Our understanding of pathophysiology of HTN, and its treatment is rudimentary at best. We got entire RAS system wrong (just look at outcome trials of ARBs, ARB/ACEI combos and Aliskiren, or ACCORD trial). I would hold the anticpatory excitement about the outcomes of the “zapping” trial. Apparently we were not very good in predicting the outcomes of interventions in the field of HTN lately.

    If anyone were looking for a quick, effective and cheap way to lower SBP by 30 points – I would recommend time-honored practice of bloodletting. Any barber can do it for a nominal fee. For those who desire longer term and more systemic effect I would recommend the other old docs favorites: emetics and purgatives. With regular use they not only decrease BP, but also make patients lose weight and improve all other components of metabolic syndrome. Outcomes of these interventions have as much data support as “zapping” currently. I am sure 200 years from now “zapping” would be looked as barbaric as bloodletting or tonsillar irradiation for children with sore throat…

    We – doctors are all direct beneficiaries of obesity epidemics. It fills our office schedules with patients, it fuels growth in our stock portfolios investments in food and sugary drinks companies, pharma, devices, hospital systems, nursing homes, dialysis, etc, etc. Is it making us “subconsciously” hypocritical in advising patient to take a pill or go and “zap” something – rather than put more effort into LSM? Is it why we are so ineffective with our “LSM counseling”? Should we disclose to our patents that our professional and personal financial success depends on them, as a group, continuing to be obese?

    “Eating less is bad for business”…Indeed.

  6. Dan Hackam, MD PhD says:

    Dr Vasin raises many interesting points. First, without long-term endpoint data, it is impossible to know whether renal denervation does anything more than, say, old-fashioned bloodletting (which has been relegated to use in only hemochromatosis and secondary iron overload conditions). So we should temper our enthusiasm and demand that the technology not be approved until those trials are completed. Second, it is far easier to schedule a patient for a ‘zap’ than to make sustained efforts at lifestyle modification, which can have equally dramatic effects on not just blood pressure but many other markers of metabolic syndrome, inflammation, microalbuminuria and visceral adiposity – as well as, judging from the STARS and LHS trials, hard events as well. Third, we don’t know whether renal denervation therapy is actually durable.

    I agree with the point that in 200 years, doctors may look back on this practice as barbaric overkill. Note that we no longer remove the kidneys in cases of malignant hypertension. But at that one time, that was a standard operating procedure for many cases of malignant hypertension due to renal artery stenosis.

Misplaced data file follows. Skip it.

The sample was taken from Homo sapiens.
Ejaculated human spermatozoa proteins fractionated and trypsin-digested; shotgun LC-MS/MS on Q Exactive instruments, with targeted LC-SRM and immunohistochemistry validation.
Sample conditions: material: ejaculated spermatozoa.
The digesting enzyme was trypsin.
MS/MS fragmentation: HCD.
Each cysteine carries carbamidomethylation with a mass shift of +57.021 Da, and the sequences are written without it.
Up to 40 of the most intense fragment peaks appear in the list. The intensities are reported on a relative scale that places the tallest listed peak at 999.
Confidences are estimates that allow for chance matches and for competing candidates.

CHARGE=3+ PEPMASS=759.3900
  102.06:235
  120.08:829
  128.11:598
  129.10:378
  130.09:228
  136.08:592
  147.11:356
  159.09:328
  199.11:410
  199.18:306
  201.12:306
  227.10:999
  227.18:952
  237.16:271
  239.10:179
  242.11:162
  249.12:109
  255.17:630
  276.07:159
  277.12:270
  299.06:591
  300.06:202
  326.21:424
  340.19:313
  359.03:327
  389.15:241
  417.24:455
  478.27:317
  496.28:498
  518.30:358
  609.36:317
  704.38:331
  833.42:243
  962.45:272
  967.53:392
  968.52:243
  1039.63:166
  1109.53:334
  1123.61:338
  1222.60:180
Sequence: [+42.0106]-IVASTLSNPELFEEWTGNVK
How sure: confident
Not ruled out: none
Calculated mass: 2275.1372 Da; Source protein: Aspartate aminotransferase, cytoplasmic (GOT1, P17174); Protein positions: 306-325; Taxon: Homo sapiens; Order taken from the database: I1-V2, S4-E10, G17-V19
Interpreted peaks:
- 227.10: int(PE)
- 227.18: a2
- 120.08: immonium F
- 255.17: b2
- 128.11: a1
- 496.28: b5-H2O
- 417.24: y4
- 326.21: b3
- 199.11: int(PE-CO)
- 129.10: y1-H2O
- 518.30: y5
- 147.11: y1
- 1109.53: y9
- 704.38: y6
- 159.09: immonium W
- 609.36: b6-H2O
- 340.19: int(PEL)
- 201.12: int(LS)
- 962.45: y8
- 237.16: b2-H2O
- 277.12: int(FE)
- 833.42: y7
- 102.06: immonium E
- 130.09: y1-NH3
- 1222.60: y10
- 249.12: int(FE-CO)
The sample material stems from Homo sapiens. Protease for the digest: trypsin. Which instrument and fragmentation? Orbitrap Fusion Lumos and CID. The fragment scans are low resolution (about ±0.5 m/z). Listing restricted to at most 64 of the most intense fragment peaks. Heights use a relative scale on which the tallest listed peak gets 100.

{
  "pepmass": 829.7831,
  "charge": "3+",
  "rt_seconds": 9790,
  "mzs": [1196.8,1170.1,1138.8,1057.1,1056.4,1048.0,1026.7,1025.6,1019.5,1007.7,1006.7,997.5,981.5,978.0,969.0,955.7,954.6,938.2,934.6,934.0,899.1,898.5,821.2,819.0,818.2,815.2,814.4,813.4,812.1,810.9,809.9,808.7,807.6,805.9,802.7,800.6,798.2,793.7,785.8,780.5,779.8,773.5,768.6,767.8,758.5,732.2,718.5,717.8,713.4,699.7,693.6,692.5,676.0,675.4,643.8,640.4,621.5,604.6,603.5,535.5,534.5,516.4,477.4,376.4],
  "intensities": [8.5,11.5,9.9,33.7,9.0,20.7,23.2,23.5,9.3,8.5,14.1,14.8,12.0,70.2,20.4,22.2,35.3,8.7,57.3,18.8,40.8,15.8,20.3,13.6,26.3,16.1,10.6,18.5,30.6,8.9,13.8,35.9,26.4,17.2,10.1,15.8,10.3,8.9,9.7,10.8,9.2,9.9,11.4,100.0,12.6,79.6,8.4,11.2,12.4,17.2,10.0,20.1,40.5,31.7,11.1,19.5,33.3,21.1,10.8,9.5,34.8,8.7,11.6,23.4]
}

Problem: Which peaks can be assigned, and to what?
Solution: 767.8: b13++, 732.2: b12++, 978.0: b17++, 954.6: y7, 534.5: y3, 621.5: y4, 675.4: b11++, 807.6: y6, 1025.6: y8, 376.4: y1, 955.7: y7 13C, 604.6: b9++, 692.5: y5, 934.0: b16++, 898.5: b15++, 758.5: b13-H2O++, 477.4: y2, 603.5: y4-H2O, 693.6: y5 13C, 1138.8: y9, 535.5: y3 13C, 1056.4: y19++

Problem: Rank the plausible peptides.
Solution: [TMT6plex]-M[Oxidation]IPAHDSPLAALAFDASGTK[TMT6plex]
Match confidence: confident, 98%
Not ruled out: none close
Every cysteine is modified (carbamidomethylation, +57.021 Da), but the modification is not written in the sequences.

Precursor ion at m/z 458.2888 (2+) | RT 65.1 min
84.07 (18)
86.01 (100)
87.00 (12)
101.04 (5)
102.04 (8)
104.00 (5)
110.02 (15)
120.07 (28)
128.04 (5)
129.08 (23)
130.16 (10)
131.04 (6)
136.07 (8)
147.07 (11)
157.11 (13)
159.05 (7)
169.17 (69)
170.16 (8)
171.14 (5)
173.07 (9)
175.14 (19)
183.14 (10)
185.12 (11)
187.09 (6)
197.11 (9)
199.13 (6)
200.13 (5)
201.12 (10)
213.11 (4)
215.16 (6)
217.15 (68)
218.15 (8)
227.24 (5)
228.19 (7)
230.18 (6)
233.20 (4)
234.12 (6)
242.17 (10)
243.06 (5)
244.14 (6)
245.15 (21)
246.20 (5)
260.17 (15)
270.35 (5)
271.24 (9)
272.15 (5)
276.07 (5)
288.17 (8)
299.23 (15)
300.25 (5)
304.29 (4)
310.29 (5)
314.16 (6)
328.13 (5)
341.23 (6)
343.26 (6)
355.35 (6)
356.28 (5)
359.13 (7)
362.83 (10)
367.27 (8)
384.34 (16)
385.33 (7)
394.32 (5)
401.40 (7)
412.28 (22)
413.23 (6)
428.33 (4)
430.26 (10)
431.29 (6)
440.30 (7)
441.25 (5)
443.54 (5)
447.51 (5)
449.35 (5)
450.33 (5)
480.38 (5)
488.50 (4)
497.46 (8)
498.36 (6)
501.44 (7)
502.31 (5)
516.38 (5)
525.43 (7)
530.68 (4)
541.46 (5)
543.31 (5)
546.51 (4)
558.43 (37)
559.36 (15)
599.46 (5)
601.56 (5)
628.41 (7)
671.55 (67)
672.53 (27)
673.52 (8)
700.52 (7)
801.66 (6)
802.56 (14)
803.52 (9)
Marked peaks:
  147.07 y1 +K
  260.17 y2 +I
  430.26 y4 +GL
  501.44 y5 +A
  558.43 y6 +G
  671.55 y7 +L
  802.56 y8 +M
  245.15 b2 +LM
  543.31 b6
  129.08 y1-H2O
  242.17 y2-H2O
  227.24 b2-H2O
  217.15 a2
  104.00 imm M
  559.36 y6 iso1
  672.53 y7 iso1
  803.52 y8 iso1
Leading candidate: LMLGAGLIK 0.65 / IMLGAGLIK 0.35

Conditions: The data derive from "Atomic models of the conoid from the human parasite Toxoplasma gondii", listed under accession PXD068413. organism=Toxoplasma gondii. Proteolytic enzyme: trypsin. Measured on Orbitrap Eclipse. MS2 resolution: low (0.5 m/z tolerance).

In the meantime, until history judges my approach as incorrect, I will continue to focus my efforts on lifestyle modification and judicious antihypertensive use.

  7. Vasilios Papademetriou, MD says:

    Definetely the procedure is promissing. Results so far indicate that it is safe, but more randomized , well controll data is needed!

  8. Vasilios Papademetriou, MD says:

    I think you both got it wrong. Nobody argues against judicious use of medication/diet and exercise, but renal denervation at least as of now is been advocated and tested for patients with “reststant Hypertension”. These patiwnts by definition ( strictly speaking ) do not respond to pharmacologic therapy-most of the patients in clinical trials take 4-7 antihypertensive meds and still are not controlled. The early data are very encouraging, 30-32 mmHg reduction in systolic BP is impressive and the safety of the procedure seems pretty good. The two feared complications -renal artery stenosis and worsenning of renal function have not materialized -so far. Caution however in interpreting the results is warranted. Just remember that only one controlled trial has been published-Simplicity II and even this was not blinded and thus open to bias. Go back and check on the Lancet article. Note that there is NO PLACEO effect. In my 3o years of clinical research in hypertension I have not seen one clinical studythat has NO placebo effect.Then – big discepancy between office BP and ABPM, makes the data soft (????) although published in Lancet. The bottom line is that yes the procedure is exiting and very promissing, but we need more , well controlled, sham design study results.